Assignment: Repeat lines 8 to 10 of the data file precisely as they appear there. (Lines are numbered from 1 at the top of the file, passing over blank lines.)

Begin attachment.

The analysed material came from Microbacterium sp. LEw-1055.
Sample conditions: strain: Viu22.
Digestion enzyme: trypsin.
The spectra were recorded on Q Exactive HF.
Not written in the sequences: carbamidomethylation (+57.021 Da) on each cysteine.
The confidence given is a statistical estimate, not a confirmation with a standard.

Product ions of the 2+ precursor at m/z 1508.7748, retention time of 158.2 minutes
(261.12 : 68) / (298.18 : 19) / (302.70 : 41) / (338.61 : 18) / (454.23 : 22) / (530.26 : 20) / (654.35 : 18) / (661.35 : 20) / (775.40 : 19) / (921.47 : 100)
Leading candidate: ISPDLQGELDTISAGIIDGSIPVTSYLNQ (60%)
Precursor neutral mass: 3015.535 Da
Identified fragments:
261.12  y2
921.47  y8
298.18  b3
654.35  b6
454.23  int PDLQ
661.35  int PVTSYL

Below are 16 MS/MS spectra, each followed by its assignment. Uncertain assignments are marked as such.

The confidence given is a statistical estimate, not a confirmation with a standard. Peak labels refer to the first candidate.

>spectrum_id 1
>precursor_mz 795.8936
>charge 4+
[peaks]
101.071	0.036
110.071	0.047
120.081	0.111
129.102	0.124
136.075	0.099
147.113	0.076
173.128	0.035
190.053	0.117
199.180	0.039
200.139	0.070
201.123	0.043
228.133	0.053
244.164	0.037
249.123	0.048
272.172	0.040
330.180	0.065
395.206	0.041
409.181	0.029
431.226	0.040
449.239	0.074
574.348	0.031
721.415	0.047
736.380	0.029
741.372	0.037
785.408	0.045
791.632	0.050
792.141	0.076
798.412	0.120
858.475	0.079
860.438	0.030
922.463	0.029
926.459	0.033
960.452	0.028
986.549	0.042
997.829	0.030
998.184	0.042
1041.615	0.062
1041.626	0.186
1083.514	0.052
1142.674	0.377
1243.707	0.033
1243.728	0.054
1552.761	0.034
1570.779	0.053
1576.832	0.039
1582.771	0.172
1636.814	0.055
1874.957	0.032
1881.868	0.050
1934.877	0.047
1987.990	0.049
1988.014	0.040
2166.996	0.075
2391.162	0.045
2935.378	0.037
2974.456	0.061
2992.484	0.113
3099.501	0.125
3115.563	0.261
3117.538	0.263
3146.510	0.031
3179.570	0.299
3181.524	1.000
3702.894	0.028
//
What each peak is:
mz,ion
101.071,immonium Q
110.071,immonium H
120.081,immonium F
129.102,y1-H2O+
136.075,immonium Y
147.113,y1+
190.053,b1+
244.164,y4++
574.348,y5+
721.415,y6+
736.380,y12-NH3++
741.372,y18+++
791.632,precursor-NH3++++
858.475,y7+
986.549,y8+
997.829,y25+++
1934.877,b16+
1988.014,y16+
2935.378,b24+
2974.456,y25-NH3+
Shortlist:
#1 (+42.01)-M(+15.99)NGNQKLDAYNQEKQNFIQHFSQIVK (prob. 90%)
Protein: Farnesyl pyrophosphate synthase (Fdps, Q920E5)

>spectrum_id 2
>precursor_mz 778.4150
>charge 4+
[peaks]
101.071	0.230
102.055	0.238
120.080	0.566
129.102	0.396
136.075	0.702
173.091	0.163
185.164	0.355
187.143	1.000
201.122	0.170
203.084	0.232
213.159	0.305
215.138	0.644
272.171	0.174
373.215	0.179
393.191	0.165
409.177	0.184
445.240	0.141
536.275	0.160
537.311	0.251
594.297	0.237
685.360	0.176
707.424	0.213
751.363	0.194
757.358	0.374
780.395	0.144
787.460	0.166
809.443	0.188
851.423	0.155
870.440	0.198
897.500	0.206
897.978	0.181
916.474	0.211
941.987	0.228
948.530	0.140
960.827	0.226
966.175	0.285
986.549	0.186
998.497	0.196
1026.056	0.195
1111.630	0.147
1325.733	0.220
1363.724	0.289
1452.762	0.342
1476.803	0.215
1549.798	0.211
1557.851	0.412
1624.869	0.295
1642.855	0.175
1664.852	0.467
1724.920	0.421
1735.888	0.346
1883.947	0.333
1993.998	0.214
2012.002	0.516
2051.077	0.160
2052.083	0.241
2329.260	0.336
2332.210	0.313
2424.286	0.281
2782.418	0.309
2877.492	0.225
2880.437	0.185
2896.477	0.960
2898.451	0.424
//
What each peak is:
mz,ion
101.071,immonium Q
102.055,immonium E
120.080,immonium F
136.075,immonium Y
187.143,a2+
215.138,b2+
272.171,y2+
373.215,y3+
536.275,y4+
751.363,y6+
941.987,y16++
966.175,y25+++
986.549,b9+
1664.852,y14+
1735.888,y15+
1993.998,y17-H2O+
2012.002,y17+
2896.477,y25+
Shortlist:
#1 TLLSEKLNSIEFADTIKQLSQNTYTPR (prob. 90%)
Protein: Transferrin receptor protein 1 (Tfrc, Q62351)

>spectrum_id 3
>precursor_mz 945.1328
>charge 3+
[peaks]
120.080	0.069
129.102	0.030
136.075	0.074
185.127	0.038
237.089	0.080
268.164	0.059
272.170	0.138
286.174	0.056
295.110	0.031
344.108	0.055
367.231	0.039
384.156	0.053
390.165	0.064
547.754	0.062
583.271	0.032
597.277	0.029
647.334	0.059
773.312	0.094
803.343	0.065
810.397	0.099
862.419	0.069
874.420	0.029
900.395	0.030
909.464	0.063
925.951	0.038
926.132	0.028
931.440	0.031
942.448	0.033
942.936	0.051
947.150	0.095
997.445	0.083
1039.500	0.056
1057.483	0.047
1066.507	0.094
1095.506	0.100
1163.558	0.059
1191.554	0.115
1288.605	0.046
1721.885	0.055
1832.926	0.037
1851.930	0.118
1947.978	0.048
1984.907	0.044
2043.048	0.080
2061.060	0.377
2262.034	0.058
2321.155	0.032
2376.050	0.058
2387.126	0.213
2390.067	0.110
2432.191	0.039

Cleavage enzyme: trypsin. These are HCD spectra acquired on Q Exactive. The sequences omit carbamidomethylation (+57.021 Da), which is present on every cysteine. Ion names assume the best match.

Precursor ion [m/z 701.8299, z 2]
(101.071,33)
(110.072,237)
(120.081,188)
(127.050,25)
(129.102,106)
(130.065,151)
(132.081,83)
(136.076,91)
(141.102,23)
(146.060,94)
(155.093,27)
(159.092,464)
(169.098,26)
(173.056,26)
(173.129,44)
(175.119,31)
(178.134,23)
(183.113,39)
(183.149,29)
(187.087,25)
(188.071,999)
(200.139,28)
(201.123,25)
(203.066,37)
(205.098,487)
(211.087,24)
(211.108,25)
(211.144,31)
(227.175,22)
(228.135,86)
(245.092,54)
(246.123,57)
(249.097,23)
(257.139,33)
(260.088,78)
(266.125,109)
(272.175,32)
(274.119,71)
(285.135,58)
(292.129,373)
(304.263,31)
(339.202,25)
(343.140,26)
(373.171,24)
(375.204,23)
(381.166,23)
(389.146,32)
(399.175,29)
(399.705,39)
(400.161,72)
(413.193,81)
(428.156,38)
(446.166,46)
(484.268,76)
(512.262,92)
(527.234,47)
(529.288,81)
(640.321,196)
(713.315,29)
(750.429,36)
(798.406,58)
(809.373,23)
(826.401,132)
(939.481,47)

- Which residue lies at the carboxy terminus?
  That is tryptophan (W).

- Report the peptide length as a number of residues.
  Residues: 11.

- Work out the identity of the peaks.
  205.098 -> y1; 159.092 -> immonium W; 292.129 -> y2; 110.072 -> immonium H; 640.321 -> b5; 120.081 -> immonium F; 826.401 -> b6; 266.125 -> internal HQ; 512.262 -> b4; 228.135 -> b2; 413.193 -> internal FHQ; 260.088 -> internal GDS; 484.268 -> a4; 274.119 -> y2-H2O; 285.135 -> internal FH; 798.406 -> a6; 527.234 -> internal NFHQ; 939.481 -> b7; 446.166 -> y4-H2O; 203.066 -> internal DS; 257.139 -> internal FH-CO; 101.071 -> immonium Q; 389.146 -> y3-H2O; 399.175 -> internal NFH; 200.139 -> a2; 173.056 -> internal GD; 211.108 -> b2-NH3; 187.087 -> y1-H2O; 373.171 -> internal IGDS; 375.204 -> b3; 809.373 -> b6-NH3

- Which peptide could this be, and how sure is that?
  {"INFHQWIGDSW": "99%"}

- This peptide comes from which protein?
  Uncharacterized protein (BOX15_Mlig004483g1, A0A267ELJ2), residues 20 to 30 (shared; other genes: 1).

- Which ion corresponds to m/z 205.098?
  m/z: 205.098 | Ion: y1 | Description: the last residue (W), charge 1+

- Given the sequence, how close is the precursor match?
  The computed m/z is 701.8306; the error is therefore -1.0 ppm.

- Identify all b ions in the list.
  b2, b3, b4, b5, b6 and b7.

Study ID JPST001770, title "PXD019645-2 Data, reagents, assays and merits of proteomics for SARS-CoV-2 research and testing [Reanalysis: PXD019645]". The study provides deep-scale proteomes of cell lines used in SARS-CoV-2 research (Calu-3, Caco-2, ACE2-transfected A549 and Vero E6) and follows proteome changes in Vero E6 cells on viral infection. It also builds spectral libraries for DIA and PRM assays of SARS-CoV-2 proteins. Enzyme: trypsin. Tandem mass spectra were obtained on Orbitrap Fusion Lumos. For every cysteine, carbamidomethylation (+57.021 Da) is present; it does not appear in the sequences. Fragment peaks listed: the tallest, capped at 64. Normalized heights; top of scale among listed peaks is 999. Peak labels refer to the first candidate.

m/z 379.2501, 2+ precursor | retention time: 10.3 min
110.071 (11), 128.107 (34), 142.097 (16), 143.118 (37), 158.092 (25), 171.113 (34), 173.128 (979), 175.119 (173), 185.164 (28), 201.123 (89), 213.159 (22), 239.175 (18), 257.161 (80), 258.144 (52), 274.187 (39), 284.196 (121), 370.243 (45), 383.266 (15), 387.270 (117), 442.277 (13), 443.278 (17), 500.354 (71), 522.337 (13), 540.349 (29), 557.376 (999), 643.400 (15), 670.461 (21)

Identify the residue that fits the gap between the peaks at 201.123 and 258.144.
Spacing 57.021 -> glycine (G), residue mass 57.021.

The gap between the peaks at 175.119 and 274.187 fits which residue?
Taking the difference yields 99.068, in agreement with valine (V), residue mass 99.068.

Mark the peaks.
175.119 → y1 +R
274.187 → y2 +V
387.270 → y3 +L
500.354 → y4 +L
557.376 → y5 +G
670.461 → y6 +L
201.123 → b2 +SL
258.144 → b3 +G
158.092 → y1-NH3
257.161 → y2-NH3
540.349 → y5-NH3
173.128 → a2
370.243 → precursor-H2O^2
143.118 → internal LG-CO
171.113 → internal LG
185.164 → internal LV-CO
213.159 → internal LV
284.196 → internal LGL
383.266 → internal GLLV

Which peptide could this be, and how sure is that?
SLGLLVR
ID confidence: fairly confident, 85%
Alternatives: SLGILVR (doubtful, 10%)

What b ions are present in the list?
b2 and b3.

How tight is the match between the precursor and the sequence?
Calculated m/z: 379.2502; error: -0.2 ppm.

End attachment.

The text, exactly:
(261.12 : 68) / (298.18 : 19) / (302.70 : 41) / (338.61 : 18) / (454.23 : 22) / (530.26 : 20) / (654.35 : 18) / (661.35 : 20) / (775.40 : 19) / (921.47 : 100)
Leading candidate: ISPDLQGELDTISAGIIDGSIPVTSYLNQ (60%)
Precursor neutral mass: 3015.535 Da